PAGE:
The StanbyME Go is so smart that it automatically turns off its display and powers down whenever the briefcase is latched. The rugged outer shell is tough enough – LG claims it passed 11 different durability tests – and while I didn't intentionally try to put LG's review unit through my own torture testing, my testing It definitely had a few bumps over the weeks and even a minor drop while the case was open with the screen up. It survived them all without any problems. But rudeness only goes so far; The StanbyME Go doesn't offer any water resistance, so be careful if you're using it by the pool or near a lake while camping. That's a big difference between this, a TV that can be used outside, and a real “outdoor TV” that can withstand the elements and be bright enough to fight the sun – much more so than the StanBME Go. For money.

The StanbyME Go makes an entertaining travel game station – and you get LG's signature low input lag.

There's a dedicated cradle for the remote inside the case, and if you take that off, there's a section underneath to store the power cable when you don't need it. The power input is covered by a protective flap, and there's another flap that protects the HDMI/eARC port, the USB-A port (for media on external drives), and a switch that conserves juice when you're not there. To do this may drain the battery. Using the TV for a while. LG says the StandbyME Go's battery will last for an average of three hours. In my experience, you can squeeze out an extra hour if you activate webOS's energy-saving features, but they usually come at the expense of brightness, which isn't impressive to begin with.

There are some preloaded games that take advantage of the touchscreen.

Can your OLED TV play bar games this well?

In fact using the This briefcase TV looks just like any other LG model. All the standard picture and sound modes are present. But most LG sets lack a touchscreen. Don't have the remote at hand? You can navigate around with smartphone-like gestures: swipe up from the bottom of the screen to go home or swipe down from the top for quick access to brightness and volume controls.

It has an HDMI port and a USB-A port into which you can plug media drives.

LG includes some very simple games like the aforementioned Chess and bar games like Photo Hunt. But their novelty wears off fast, so you'll want to plug in a console for the real thing. Of course, this means you have to provide Power Whatever HDMI devices you're using, that can be tricky when on the go and especially outdoors. A portable power station will prove extremely convenient in these situations.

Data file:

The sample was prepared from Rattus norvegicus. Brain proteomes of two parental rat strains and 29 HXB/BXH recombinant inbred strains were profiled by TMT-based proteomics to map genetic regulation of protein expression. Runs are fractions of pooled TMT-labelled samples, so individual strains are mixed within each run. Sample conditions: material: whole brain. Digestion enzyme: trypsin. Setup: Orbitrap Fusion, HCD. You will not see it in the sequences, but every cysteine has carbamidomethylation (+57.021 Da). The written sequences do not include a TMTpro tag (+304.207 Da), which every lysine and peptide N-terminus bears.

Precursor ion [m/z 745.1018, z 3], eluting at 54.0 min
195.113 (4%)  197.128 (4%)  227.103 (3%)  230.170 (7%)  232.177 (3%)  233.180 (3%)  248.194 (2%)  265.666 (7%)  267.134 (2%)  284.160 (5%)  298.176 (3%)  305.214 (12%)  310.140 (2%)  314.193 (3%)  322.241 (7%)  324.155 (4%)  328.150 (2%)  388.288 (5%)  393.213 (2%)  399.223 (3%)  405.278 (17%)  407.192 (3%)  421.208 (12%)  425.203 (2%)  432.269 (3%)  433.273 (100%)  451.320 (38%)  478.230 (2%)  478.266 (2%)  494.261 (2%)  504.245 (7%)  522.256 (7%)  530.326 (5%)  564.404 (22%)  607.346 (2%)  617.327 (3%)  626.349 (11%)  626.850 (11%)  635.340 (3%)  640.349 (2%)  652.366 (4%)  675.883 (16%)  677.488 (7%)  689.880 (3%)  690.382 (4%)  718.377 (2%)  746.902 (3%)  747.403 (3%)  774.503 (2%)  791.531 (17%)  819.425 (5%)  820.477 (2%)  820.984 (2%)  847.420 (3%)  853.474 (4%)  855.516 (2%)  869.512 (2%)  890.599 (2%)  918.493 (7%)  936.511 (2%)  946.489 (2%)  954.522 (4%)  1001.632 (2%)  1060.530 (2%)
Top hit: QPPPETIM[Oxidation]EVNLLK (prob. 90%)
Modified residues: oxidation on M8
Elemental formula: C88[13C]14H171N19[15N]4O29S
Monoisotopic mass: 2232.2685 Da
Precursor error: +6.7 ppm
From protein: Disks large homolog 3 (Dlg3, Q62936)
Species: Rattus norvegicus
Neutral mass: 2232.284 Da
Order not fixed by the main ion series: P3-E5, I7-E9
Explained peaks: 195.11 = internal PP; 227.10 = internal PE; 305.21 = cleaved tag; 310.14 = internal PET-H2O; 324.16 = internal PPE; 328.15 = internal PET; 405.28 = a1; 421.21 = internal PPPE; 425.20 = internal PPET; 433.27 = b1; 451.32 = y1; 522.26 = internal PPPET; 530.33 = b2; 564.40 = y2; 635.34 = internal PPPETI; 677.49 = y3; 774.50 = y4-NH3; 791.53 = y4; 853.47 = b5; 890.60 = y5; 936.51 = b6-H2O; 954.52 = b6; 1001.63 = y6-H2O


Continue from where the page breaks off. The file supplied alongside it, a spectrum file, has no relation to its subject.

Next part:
LG has all the popular streaming apps in its store, but if you want to watch them from the cabin or tent while camping, you'll find yourself tied to your phone for a regular internet connection.

A four-channel, 20-watt speaker system is built into the upper half of the briefcase.

The briefcase is large but easy enough to keep hidden when not needed.

I have a soft spot in my heart for weird gadgets, which come along very rarely these days. Most big tech brands play it very safe and only release products with mainstream appeal. From that perspective, I applaud LG for not only doing something Little Different but still offbeat. If the StanbyME Go cost a few hundred dollars less, I would be able to recommend it for reasons beyond the exclusivity factor. It's heavy but thoughtfully designed. It's one of those attention-grabbing tools that people will ask questions about whenever they see you using it.

More weird gadgets like this please.

But the TV packed into this briefcase is only average – and that's low when you consider the price. My hope is that the StandByME Go won't prove to be so unique that LG won't give it another try. Because this first attempt is unique and often quite plain fun, But at $1,200, the simple reality is that until LG figures out the right formula (and price), most people are better off with a more traditional tablet or portable monitor.

Photography by Chris Welch/The Verge